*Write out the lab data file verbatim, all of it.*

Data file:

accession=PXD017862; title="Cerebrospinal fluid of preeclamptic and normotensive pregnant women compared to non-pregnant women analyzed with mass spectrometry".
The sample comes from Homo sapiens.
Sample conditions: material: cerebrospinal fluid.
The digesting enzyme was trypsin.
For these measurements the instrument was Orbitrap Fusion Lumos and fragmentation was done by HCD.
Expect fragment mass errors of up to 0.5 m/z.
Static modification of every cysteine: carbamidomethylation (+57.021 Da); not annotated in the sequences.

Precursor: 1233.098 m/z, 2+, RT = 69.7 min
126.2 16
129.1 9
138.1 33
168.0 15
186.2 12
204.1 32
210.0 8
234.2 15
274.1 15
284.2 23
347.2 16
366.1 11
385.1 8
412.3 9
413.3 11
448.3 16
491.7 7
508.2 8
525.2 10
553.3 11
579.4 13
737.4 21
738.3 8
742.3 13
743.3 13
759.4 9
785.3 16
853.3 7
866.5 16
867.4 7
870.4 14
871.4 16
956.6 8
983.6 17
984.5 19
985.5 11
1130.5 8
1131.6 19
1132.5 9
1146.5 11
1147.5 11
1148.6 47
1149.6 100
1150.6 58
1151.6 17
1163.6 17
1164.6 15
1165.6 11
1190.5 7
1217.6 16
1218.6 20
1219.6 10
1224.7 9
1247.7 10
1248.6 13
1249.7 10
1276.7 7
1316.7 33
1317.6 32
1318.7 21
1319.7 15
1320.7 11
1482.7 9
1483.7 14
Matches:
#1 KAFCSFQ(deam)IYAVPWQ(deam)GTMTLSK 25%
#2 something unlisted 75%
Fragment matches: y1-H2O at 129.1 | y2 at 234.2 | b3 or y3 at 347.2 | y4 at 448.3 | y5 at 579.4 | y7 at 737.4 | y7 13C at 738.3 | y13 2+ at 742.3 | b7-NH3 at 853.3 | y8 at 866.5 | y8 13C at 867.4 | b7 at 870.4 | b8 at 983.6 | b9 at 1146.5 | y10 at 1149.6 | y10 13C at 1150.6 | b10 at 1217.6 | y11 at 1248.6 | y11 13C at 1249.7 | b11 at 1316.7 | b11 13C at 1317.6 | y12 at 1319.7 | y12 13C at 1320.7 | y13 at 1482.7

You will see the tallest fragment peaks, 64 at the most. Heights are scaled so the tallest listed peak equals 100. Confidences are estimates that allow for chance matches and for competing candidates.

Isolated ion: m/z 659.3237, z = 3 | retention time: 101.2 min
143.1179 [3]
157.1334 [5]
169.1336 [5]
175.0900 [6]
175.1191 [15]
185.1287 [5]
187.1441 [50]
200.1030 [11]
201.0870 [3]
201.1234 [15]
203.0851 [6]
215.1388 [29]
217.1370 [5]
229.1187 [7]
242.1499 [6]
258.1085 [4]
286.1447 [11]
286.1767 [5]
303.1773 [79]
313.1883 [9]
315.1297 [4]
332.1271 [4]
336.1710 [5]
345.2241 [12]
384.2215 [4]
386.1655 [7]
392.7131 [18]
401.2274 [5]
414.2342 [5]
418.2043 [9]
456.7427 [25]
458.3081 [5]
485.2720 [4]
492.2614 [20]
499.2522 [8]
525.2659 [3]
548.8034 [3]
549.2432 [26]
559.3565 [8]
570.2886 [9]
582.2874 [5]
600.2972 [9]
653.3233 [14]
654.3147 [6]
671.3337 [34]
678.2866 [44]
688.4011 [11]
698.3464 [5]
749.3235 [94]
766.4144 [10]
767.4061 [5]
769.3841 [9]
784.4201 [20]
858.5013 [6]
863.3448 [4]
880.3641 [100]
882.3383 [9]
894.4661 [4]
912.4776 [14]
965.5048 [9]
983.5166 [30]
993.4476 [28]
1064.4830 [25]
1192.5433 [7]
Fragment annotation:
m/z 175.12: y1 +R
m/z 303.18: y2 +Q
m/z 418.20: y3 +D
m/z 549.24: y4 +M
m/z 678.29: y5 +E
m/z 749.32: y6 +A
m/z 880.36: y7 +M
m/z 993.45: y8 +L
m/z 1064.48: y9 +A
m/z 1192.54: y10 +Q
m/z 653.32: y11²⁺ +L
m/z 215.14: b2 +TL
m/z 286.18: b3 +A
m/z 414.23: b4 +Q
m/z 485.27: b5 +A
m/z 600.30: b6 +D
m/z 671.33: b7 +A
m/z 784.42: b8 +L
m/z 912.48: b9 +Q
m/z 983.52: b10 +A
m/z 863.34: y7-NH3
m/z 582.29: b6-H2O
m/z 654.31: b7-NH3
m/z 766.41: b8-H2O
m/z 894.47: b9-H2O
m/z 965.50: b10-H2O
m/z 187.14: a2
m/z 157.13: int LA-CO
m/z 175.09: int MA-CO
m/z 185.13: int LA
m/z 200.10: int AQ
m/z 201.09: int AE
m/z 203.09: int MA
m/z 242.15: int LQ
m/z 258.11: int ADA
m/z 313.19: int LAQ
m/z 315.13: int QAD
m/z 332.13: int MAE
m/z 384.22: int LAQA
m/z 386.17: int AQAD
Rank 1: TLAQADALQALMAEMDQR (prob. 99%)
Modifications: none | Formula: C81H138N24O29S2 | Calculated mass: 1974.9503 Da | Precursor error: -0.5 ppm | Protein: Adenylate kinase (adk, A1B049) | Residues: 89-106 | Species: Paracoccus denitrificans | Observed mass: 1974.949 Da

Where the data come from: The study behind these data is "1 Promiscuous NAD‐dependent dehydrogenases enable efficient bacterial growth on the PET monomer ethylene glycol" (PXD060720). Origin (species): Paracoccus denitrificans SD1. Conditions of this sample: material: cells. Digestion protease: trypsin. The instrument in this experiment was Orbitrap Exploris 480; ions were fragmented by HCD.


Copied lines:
accession=PXD017862; title="Cerebrospinal fluid of preeclamptic and normotensive pregnant women compared to non-pregnant women analyzed with mass spectrometry".
The sample comes from Homo sapiens.
Sample conditions: material: cerebrospinal fluid.
The digesting enzyme was trypsin.
For these measurements the instrument was Orbitrap Fusion Lumos and fragmentation was done by HCD.
Expect fragment mass errors of up to 0.5 m/z.
Static modification of every cysteine: carbamidomethylation (+57.021 Da); not annotated in the sequences.

Precursor: 1233.098 m/z, 2+, RT = 69.7 min
126.2 16
129.1 9
138.1 33
168.0 15
186.2 12
204.1 32
210.0 8
234.2 15
274.1 15
284.2 23
347.2 16
366.1 11
385.1 8
412.3 9
413.3 11
448.3 16
491.7 7
508.2 8
525.2 10
553.3 11
579.4 13
737.4 21
738.3 8
742.3 13
743.3 13
759.4 9
785.3 16
853.3 7
866.5 16
867.4 7
870.4 14
871.4 16
956.6 8
983.6 17
984.5 19
985.5 11
1130.5 8
1131.6 19
1132.5 9
1146.5 11
1147.5 11
1148.6 47
1149.6 100
1150.6 58
1151.6 17
1163.6 17
1164.6 15
1165.6 11
1190.5 7
1217.6 16
1218.6 20
1219.6 10
1224.7 9
1247.7 10
1248.6 13
1249.7 10
1276.7 7
1316.7 33
1317.6 32
1318.7 21
1319.7 15
1320.7 11
1482.7 9
1483.7 14
Matches:
#1 KAFCSFQ(deam)IYAVPWQ(deam)GTMTLSK 25%
#2 something unlisted 75%
Fragment matches: y1-H2O at 129.1 | y2 at 234.2 | b3 or y3 at 347.2 | y4 at 448.3 | y5 at 579.4 | y7 at 737.4 | y7 13C at 738.3 | y13 2+ at 742.3 | b7-NH3 at 853.3 | y8 at 866.5 | y8 13C at 867.4 | b7 at 870.4 | b8 at 983.6 | b9 at 1146.5 | y10 at 1149.6 | y10 13C at 1150.6 | b10 at 1217.6 | y11 at 1248.6 | y11 13C at 1249.7 | b11 at 1316.7 | b11 13C at 1317.6 | y12 at 1319.7 | y12 13C at 1320.7 | y13 at 1482.7

You will see the tallest fragment peaks, 64 at the most. Heights are scaled so the tallest listed peak equals 100. Confidences are estimates that allow for chance matches and for competing candidates.

Isolated ion: m/z 659.3237, z = 3 | retention time: 101.2 min
143.1179 [3]
157.1334 [5]
169.1336 [5]
175.0900 [6]
175.1191 [15]
185.1287 [5]
187.1441 [50]
200.1030 [11]
201.0870 [3]
201.1234 [15]
203.0851 [6]
215.1388 [29]
217.1370 [5]
229.1187 [7]
242.1499 [6]
258.1085 [4]
286.1447 [11]
286.1767 [5]
303.1773 [79]
313.1883 [9]
315.1297 [4]
332.1271 [4]
336.1710 [5]
345.2241 [12]
384.2215 [4]
386.1655 [7]
392.7131 [18]
401.2274 [5]
414.2342 [5]
418.2043 [9]
456.7427 [25]
458.3081 [5]
485.2720 [4]
492.2614 [20]
499.2522 [8]
525.2659 [3]
548.8034 [3]
549.2432 [26]
559.3565 [8]
570.2886 [9]
582.2874 [5]
600.2972 [9]
653.3233 [14]
654.3147 [6]
671.3337 [34]
678.2866 [44]
688.4011 [11]
698.3464 [5]
749.3235 [94]
766.4144 [10]
767.4061 [5]
769.3841 [9]
784.4201 [20]
858.5013 [6]
863.3448 [4]
880.3641 [100]
882.3383 [9]
894.4661 [4]
912.4776 [14]
965.5048 [9]
983.5166 [30]
993.4476 [28]
1064.4830 [25]
1192.5433 [7]
Fragment annotation:
m/z 175.12: y1 +R
m/z 303.18: y2 +Q
m/z 418.20: y3 +D
m/z 549.24: y4 +M
m/z 678.29: y5 +E
m/z 749.32: y6 +A
m/z 880.36: y7 +M
m/z 993.45: y8 +L
m/z 1064.48: y9 +A
m/z 1192.54: y10 +Q
m/z 653.32: y11²⁺ +L
m/z 215.14: b2 +TL
m/z 286.18: b3 +A
m/z 414.23: b4 +Q
m/z 485.27: b5 +A
m/z 600.30: b6 +D
m/z 671.33: b7 +A
m/z 784.42: b8 +L
m/z 912.48: b9 +Q
m/z 983.52: b10 +A
m/z 863.34: y7-NH3
m/z 582.29: b6-H2O
m/z 654.31: b7-NH3
m/z 766.41: b8-H2O
m/z 894.47: b9-H2O
m/z 965.50: b10-H2O
m/z 187.14: a2
m/z 157.13: int LA-CO
m/z 175.09: int MA-CO
m/z 185.13: int LA
m/z 200.10: int AQ
m/z 201.09: int AE
m/z 203.09: int MA
m/z 242.15: int LQ
m/z 258.11: int ADA
m/z 313.19: int LAQ
m/z 315.13: int QAD
m/z 332.13: int MAE
m/z 384.22: int LAQA
m/z 386.17: int AQAD
Rank 1: TLAQADALQALMAEMDQR (prob. 99%)
Modifications: none | Formula: C81H138N24O29S2 | Calculated mass: 1974.9503 Da | Precursor error: -0.5 ppm | Protein: Adenylate kinase (adk, A1B049) | Residues: 89-106 | Species: Paracoccus denitrificans | Observed mass: 1974.949 Da

Where the data come from: The study behind these data is "1 Promiscuous NAD‐dependent dehydrogenases enable efficient bacterial growth on the PET monomer ethylene glycol" (PXD060720). Origin (species): Paracoccus denitrificans SD1. Conditions of this sample: material: cells. Digestion protease: trypsin. The instrument in this experiment was Orbitrap Exploris 480; ions were fragmented by HCD.